Newt Gingrich: The Country Needs to Embrace Future Pioneers
WASHINGTON, D.C, March 22, 2013 - With debates over federal spending – the sequester – as his backdrop, Newt Gingrich urged Georgetown University Semester in Washington, D.C., students to think like future pioneers, not Washington bureaucrats.
“The greatest frustration I’ve had in the years since I left the speakership is the virtual impenetrability of Washington to new ideas and new thinking,” said Gingrich, who met with and spoke with students and guests on March 11 at Healy Hall’s historical Riggs Library. “I would argue that the great problem in Washington is not right versus left, Republican versus Democrat, it is prisoners of the past versus pioneers of the future.”
Gingrich reminded the audience of the great inventors of the past, such as Thomas Edison and the Wright brothers, who were not afraid to try, fail and try again. He then pointed to the breakthroughs of the future – the Google driverless car, regenerative medicine and 3D printing, for example – that get little attention in public debates, but are key – he believes – in controlling spending and revolutionizing manufacturing, health care and the American spirit.
“I’m not afraid of the sequester because I think, frankly, we need to rethink all of government both in defense and the domestic side,” said the former 58th speaker of the U.S. House of Representatives and 2012 GOP candidate for president.
Igniting the Growing Pool of Expertise
Gingrich believes government has ignored two important factors for too long: that there are more scientists and technologists available today than were available in all of previous human history combined and that there are enormous pools of people who are willing to go out and monetize breakthroughs.
“The speed of moving an idea from the laboratory to the customer is accelerating at the very same time that the sheer volume of new knowledge is accelerating. That’s the number one fact nobody in Washington seems to pay attention to.”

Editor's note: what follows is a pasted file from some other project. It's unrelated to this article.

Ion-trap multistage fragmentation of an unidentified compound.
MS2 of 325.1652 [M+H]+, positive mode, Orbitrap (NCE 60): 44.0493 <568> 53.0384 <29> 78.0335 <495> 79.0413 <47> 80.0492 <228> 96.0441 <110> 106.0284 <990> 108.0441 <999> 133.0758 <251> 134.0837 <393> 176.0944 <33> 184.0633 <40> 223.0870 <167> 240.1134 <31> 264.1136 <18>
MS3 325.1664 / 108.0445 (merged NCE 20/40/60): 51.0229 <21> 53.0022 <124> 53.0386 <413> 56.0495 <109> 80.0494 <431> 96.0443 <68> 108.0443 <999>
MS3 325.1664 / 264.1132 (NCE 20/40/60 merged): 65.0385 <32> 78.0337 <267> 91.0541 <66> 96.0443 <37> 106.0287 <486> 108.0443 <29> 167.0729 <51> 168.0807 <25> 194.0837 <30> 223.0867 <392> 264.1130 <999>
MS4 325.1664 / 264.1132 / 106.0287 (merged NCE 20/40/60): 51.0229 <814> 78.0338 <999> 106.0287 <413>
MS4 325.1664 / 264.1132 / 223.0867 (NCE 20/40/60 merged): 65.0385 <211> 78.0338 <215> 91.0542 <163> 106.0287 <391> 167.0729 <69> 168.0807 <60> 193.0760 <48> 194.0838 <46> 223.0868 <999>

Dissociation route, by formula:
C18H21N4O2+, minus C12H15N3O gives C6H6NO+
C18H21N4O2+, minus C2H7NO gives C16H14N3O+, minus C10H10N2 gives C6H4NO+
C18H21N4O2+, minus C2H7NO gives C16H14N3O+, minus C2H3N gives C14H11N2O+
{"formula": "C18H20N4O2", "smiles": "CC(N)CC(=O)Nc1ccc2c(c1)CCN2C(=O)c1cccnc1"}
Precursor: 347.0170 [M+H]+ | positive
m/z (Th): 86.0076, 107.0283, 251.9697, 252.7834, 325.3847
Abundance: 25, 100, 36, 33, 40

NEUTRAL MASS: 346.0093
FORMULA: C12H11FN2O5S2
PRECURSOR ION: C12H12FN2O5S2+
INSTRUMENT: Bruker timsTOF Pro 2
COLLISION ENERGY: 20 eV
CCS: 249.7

On the budget debate, Gingrich said government needs less sequester squabbling and more backing of pioneering ideas such as those espoused in Lt. Gov. of California Gavin Newsom’s book, Citizenville, which urges the use the Internet to reward citizen-generated solutions to community problems – much like Farmville simulation game on Facebook. Such ideas, Gingrich said, call for a change in state, not just incremental changes in policy.
Politicians have been “desperately seeking to avoid the future,” Gingrich said. Even with recent breakthroughs in smartphones, tablets, mobile applications and Big Data, Gingrich said he is shocked “how little of that has penetrated government policy.”
As for the sequester, whichever budget is passed, Gingrich noted that we are still talking about annual government spending of more than $3 trillion. “You might as well spend some of it intelligently,” he said, noting that he is frustrated with both parties and their resistance to pioneering change.
Gingrich, along with his wife, Callista, have created Gingrich Productions to help transform government through entrepreneurship and new inventions. In his blog post, “Pioneers of the Future and Prisoners of the Past,” he discusses the potential of emerging ideas to reshape government in more detail.
Ultimately, Gingrich said, he envisions a site where future pioneers can share ideas and where “every citizen gets to be an inventor of a dramatically better future.”
Addressing the Semester in Washington students directly, Gingrich urged: “You have no idea what you’re going to need to know 15 years from now, so learn everything. You are at the beginning of being a pioneering generation that is going to have, in fact, extraordinary opportunities.”